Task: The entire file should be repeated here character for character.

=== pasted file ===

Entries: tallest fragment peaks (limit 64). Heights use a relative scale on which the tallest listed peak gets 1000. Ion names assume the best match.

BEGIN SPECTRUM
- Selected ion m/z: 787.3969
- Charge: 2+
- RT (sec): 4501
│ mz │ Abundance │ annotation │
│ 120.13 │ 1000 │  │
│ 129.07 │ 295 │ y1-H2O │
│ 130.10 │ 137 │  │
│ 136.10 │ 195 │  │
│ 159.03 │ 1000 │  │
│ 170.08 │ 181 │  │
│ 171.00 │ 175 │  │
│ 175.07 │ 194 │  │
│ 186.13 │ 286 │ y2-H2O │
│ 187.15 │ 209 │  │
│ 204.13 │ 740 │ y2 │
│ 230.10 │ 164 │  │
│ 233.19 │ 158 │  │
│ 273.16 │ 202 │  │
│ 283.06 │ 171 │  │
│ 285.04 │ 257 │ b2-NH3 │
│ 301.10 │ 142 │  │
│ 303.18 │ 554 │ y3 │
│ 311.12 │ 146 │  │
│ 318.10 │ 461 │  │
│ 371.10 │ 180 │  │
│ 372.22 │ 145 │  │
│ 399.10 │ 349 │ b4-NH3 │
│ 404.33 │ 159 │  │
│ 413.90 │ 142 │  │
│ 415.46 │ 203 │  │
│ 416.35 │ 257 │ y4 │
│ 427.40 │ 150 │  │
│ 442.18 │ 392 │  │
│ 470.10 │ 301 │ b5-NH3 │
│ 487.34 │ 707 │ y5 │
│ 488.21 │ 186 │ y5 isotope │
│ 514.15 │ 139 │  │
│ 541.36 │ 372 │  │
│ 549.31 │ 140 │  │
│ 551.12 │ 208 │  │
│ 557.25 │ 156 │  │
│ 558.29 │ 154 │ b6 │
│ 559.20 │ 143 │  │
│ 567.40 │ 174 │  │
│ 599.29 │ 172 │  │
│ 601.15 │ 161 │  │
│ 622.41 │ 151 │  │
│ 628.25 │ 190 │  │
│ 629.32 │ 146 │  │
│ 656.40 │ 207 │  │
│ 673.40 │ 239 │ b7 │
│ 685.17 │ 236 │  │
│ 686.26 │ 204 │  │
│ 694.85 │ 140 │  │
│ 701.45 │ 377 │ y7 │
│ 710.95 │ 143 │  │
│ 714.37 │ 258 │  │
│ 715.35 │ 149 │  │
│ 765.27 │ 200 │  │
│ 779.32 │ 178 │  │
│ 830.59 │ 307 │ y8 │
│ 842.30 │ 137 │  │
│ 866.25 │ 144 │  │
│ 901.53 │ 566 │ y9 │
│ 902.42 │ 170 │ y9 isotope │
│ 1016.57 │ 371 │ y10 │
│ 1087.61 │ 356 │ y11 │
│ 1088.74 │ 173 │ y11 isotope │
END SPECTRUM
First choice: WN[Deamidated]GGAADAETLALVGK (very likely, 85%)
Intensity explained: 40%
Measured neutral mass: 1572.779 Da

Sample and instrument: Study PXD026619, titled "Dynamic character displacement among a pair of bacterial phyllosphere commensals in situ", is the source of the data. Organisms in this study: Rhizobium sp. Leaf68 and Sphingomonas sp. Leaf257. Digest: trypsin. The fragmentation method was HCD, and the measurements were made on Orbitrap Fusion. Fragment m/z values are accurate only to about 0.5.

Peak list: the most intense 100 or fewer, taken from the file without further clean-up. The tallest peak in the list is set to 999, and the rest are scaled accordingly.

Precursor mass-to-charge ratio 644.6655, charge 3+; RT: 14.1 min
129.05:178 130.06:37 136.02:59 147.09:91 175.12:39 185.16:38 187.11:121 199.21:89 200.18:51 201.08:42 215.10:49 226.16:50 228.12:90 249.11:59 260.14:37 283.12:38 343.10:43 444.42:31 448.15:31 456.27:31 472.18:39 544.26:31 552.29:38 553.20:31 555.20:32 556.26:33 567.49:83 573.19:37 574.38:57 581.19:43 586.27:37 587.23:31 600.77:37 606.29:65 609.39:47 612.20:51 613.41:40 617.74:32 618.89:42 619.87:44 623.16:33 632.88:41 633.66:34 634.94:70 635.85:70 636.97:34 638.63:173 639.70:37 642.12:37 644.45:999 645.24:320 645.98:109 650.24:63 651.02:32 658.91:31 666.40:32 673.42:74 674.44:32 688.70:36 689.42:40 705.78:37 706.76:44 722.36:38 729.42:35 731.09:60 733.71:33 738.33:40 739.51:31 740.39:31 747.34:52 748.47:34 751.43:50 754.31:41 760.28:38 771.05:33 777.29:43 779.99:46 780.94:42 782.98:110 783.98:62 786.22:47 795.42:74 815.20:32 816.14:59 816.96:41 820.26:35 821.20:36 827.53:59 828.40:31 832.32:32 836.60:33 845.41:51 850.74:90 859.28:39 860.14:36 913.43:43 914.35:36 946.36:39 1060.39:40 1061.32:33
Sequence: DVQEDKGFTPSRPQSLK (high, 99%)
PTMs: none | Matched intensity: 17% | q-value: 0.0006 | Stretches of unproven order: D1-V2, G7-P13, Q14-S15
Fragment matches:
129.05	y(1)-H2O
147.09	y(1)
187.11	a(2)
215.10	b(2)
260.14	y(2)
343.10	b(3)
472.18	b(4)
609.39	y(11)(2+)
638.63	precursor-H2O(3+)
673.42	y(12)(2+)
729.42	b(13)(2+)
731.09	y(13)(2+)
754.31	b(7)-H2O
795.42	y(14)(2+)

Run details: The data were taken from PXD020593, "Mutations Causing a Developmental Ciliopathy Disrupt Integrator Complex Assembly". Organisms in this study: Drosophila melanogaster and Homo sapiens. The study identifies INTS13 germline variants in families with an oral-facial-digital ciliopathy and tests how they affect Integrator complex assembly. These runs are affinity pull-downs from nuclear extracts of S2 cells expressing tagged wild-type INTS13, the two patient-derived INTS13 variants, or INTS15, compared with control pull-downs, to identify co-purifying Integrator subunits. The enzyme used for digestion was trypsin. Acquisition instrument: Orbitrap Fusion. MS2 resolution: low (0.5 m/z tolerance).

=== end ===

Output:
Entries: tallest fragment peaks (limit 64). Heights use a relative scale on which the tallest listed peak gets 1000. Ion names assume the best match.

BEGIN SPECTRUM
- Selected ion m/z: 787.3969
- Charge: 2+
- RT (sec): 4501
│ mz │ Abundance │ annotation │
│ 120.13 │ 1000 │  │
│ 129.07 │ 295 │ y1-H2O │
│ 130.10 │ 137 │  │
│ 136.10 │ 195 │  │
│ 159.03 │ 1000 │  │
│ 170.08 │ 181 │  │
│ 171.00 │ 175 │  │
│ 175.07 │ 194 │  │
│ 186.13 │ 286 │ y2-H2O │
│ 187.15 │ 209 │  │
│ 204.13 │ 740 │ y2 │
│ 230.10 │ 164 │  │
│ 233.19 │ 158 │  │
│ 273.16 │ 202 │  │
│ 283.06 │ 171 │  │
│ 285.04 │ 257 │ b2-NH3 │
│ 301.10 │ 142 │  │
│ 303.18 │ 554 │ y3 │
│ 311.12 │ 146 │  │
│ 318.10 │ 461 │  │
│ 371.10 │ 180 │  │
│ 372.22 │ 145 │  │
│ 399.10 │ 349 │ b4-NH3 │
│ 404.33 │ 159 │  │
│ 413.90 │ 142 │  │
│ 415.46 │ 203 │  │
│ 416.35 │ 257 │ y4 │
│ 427.40 │ 150 │  │
│ 442.18 │ 392 │  │
│ 470.10 │ 301 │ b5-NH3 │
│ 487.34 │ 707 │ y5 │
│ 488.21 │ 186 │ y5 isotope │
│ 514.15 │ 139 │  │
│ 541.36 │ 372 │  │
│ 549.31 │ 140 │  │
│ 551.12 │ 208 │  │
│ 557.25 │ 156 │  │
│ 558.29 │ 154 │ b6 │
│ 559.20 │ 143 │  │
│ 567.40 │ 174 │  │
│ 599.29 │ 172 │  │
│ 601.15 │ 161 │  │
│ 622.41 │ 151 │  │
│ 628.25 │ 190 │  │
│ 629.32 │ 146 │  │
│ 656.40 │ 207 │  │
│ 673.40 │ 239 │ b7 │
│ 685.17 │ 236 │  │
│ 686.26 │ 204 │  │
│ 694.85 │ 140 │  │
│ 701.45 │ 377 │ y7 │
│ 710.95 │ 143 │  │
│ 714.37 │ 258 │  │
│ 715.35 │ 149 │  │
│ 765.27 │ 200 │  │
│ 779.32 │ 178 │  │
│ 830.59 │ 307 │ y8 │
│ 842.30 │ 137 │  │
│ 866.25 │ 144 │  │
│ 901.53 │ 566 │ y9 │
│ 902.42 │ 170 │ y9 isotope │
│ 1016.57 │ 371 │ y10 │
│ 1087.61 │ 356 │ y11 │
│ 1088.74 │ 173 │ y11 isotope │
END SPECTRUM
First choice: WN[Deamidated]GGAADAETLALVGK (very likely, 85%)
Intensity explained: 40%
Measured neutral mass: 1572.779 Da

Sample and instrument: Study PXD026619, titled "Dynamic character displacement among a pair of bacterial phyllosphere commensals in situ", is the source of the data. Organisms in this study: Rhizobium sp. Leaf68 and Sphingomonas sp. Leaf257. Digest: trypsin. The fragmentation method was HCD, and the measurements were made on Orbitrap Fusion. Fragment m/z values are accurate only to about 0.5.

Peak list: the most intense 100 or fewer, taken from the file without further clean-up. The tallest peak in the list is set to 999, and the rest are scaled accordingly.

Precursor mass-to-charge ratio 644.6655, charge 3+; RT: 14.1 min
129.05:178 130.06:37 136.02:59 147.09:91 175.12:39 185.16:38 187.11:121 199.21:89 200.18:51 201.08:42 215.10:49 226.16:50 228.12:90 249.11:59 260.14:37 283.12:38 343.10:43 444.42:31 448.15:31 456.27:31 472.18:39 544.26:31 552.29:38 553.20:31 555.20:32 556.26:33 567.49:83 573.19:37 574.38:57 581.19:43 586.27:37 587.23:31 600.77:37 606.29:65 609.39:47 612.20:51 613.41:40 617.74:32 618.89:42 619.87:44 623.16:33 632.88:41 633.66:34 634.94:70 635.85:70 636.97:34 638.63:173 639.70:37 642.12:37 644.45:999 645.24:320 645.98:109 650.24:63 651.02:32 658.91:31 666.40:32 673.42:74 674.44:32 688.70:36 689.42:40 705.78:37 706.76:44 722.36:38 729.42:35 731.09:60 733.71:33 738.33:40 739.51:31 740.39:31 747.34:52 748.47:34 751.43:50 754.31:41 760.28:38 771.05:33 777.29:43 779.99:46 780.94:42 782.98:110 783.98:62 786.22:47 795.42:74 815.20:32 816.14:59 816.96:41 820.26:35 821.20:36 827.53:59 828.40:31 832.32:32 836.60:33 845.41:51 850.74:90 859.28:39 860.14:36 913.43:43 914.35:36 946.36:39 1060.39:40 1061.32:33
Sequence: DVQEDKGFTPSRPQSLK (high, 99%)
PTMs: none | Matched intensity: 17% | q-value: 0.0006 | Stretches of unproven order: D1-V2, G7-P13, Q14-S15
Fragment matches:
129.05	y(1)-H2O
147.09	y(1)
187.11	a(2)
215.10	b(2)
260.14	y(2)
343.10	b(3)
472.18	b(4)
609.39	y(11)(2+)
638.63	precursor-H2O(3+)
673.42	y(12)(2+)
729.42	b(13)(2+)
731.09	y(13)(2+)
754.31	b(7)-H2O
795.42	y(14)(2+)

Run details: The data were taken from PXD020593, "Mutations Causing a Developmental Ciliopathy Disrupt Integrator Complex Assembly". Organisms in this study: Drosophila melanogaster and Homo sapiens. The study identifies INTS13 germline variants in families with an oral-facial-digital ciliopathy and tests how they affect Integrator complex assembly. These runs are affinity pull-downs from nuclear extracts of S2 cells expressing tagged wild-type INTS13, the two patient-derived INTS13 variants, or INTS15, compared with control pull-downs, to identify co-purifying Integrator subunits. The enzyme used for digestion was trypsin. Acquisition instrument: Orbitrap Fusion. MS2 resolution: low (0.5 m/z tolerance).